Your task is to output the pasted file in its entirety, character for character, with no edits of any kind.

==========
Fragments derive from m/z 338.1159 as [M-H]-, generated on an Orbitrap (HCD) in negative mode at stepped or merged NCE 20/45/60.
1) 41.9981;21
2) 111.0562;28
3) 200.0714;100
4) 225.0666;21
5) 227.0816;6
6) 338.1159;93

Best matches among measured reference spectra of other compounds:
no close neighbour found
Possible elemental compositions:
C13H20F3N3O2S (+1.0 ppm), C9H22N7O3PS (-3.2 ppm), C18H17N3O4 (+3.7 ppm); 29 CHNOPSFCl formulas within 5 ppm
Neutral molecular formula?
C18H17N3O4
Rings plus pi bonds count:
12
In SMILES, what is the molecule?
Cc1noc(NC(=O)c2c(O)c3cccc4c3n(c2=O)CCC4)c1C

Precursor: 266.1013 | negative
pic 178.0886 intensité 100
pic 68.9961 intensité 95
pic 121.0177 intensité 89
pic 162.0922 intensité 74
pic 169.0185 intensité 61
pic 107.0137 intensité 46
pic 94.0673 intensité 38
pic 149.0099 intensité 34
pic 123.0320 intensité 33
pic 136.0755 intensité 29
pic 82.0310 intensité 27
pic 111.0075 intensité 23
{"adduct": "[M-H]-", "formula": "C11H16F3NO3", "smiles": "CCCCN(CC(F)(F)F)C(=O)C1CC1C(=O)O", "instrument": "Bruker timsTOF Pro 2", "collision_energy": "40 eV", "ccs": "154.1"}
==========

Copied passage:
Fragments derive from m/z 338.1159 as [M-H]-, generated on an Orbitrap (HCD) in negative mode at stepped or merged NCE 20/45/60.
1) 41.9981;21
2) 111.0562;28
3) 200.0714;100
4) 225.0666;21
5) 227.0816;6
6) 338.1159;93

Best matches among measured reference spectra of other compounds:
no close neighbour found
Possible elemental compositions:
C13H20F3N3O2S (+1.0 ppm), C9H22N7O3PS (-3.2 ppm), C18H17N3O4 (+3.7 ppm); 29 CHNOPSFCl formulas within 5 ppm
Neutral molecular formula?
C18H17N3O4
Rings plus pi bonds count:
12
In SMILES, what is the molecule?
Cc1noc(NC(=O)c2c(O)c3cccc4c3n(c2=O)CCC4)c1C

Precursor: 266.1013 | negative
pic 178.0886 intensité 100
pic 68.9961 intensité 95
pic 121.0177 intensité 89
pic 162.0922 intensité 74
pic 169.0185 intensité 61
pic 107.0137 intensité 46
pic 94.0673 intensité 38
pic 149.0099 intensité 34
pic 123.0320 intensité 33
pic 136.0755 intensité 29
pic 82.0310 intensité 27
pic 111.0075 intensité 23
{"adduct": "[M-H]-", "formula": "C11H16F3NO3", "smiles": "CCCCN(CC(F)(F)F)C(=O)C1CC1C(=O)O", "instrument": "Bruker timsTOF Pro 2", "collision_energy": "40 eV", "ccs": "154.1"}